Wall Street has been souring since October on one of the year’s most popular trades, sparking a selloff that has erased roughly $575 billion in market value from Facebook Inc. (FB), Amazon.com Inc. (AMZN), Apple Inc. (AAPL), Netflix Inc. (NFLX), and Google parent Alphabet Inc. (GOOGL). The quintet—commonly known as the FAANG stocks—has suffered steep losses as investors rethink their lofty valuations and projected growth in the months ahead. But their combined market cap still totals nearly $3 trillion, giving them considerable heft in the S&P 500 index (.SPX).
- Facebook is the worst-performing stock of the FAANG group, shedding 21% so far this year, amid questions over its handling of user data. Losses have been mounting since July, when the social-networking firm warned about slowing growth, putting Facebook on pace for its worst year since going public in 2012.
- Amazon.com posted its second straight quarter of record profitability last month, but slowing revenue growth spooked investors, sending shares down 20% in October alone.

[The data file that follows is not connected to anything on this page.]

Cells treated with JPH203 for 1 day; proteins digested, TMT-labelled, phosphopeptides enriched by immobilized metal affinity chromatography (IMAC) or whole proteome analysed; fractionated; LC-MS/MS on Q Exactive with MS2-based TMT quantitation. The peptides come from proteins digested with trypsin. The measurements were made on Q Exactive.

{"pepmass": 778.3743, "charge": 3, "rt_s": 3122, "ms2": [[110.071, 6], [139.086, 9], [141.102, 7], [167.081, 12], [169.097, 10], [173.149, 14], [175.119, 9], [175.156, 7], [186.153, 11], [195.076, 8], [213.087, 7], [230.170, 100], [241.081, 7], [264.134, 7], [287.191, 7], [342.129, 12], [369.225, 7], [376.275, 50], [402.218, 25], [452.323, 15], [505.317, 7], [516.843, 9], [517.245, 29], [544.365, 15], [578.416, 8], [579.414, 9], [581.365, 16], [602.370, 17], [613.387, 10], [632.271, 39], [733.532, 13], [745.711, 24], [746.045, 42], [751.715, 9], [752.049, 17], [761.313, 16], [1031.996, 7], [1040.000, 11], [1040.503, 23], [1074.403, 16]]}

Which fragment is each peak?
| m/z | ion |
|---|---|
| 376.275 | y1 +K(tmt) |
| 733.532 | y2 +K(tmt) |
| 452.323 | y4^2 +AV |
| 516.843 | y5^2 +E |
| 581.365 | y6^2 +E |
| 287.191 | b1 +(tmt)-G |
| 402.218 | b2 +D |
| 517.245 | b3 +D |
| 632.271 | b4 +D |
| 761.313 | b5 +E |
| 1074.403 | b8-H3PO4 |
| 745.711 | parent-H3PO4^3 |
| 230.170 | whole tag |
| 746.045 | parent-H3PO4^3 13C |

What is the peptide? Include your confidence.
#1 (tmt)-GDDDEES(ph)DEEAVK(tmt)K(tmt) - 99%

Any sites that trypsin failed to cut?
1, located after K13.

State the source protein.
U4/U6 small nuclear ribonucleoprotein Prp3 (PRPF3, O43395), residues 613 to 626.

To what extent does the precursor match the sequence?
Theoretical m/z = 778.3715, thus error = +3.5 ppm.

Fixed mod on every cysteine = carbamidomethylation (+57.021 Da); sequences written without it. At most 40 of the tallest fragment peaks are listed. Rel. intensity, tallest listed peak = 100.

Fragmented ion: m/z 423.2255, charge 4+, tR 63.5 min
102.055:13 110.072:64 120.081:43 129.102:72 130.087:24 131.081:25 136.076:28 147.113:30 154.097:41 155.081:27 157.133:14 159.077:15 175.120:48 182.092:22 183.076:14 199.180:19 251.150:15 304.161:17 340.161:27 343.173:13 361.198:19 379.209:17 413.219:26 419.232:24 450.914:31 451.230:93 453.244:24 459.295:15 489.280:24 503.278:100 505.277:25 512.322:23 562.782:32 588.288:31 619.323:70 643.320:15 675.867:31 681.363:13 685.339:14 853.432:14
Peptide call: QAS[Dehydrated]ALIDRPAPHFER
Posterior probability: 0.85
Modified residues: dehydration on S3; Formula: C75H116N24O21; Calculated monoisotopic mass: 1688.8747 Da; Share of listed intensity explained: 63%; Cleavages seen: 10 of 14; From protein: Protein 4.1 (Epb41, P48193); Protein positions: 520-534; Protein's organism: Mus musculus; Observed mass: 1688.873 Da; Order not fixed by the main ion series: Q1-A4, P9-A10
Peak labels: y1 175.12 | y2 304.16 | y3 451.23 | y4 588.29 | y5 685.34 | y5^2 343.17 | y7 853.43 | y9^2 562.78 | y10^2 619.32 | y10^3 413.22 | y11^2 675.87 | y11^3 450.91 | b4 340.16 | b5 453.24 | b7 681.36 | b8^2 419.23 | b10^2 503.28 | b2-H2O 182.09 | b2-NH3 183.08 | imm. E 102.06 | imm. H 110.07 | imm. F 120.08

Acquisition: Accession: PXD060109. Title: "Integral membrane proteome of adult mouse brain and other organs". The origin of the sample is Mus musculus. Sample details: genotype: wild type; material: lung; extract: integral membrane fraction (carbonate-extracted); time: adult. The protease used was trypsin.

- The selloff robbed Apple of its $1 trillion market cap, leaving it dangerously close to entering bear-market territory, marked by a fall of at least 20% from a recent high. The iPhone maker's losses have accelerated since the beginning of the month, when Apple offered investors a tepid revenue forecast for the current quarter.
S&P 500 companies whose combined market value would equal the valuation losses FAANG stocks incurred since the end of September:
- Netflix had been one of the best-performing stocks in the S&P 500 throughout the first half of the year, avoiding some of the volatility that rattled other tech giants in the early spring. But the video-streaming company reported weaker-than-expected subscriber growth in July, kicking off a decline that accelerated in October.
- Alphabet also has shown signs of slowing growth, stirring further angst among investors over tech’s durability during an economic slowdown. The search-engine giant has suffered a bruising period after reporting a surging profit on slowing growth in sales, setting up shares of Alphabet for their weakest year since 2014.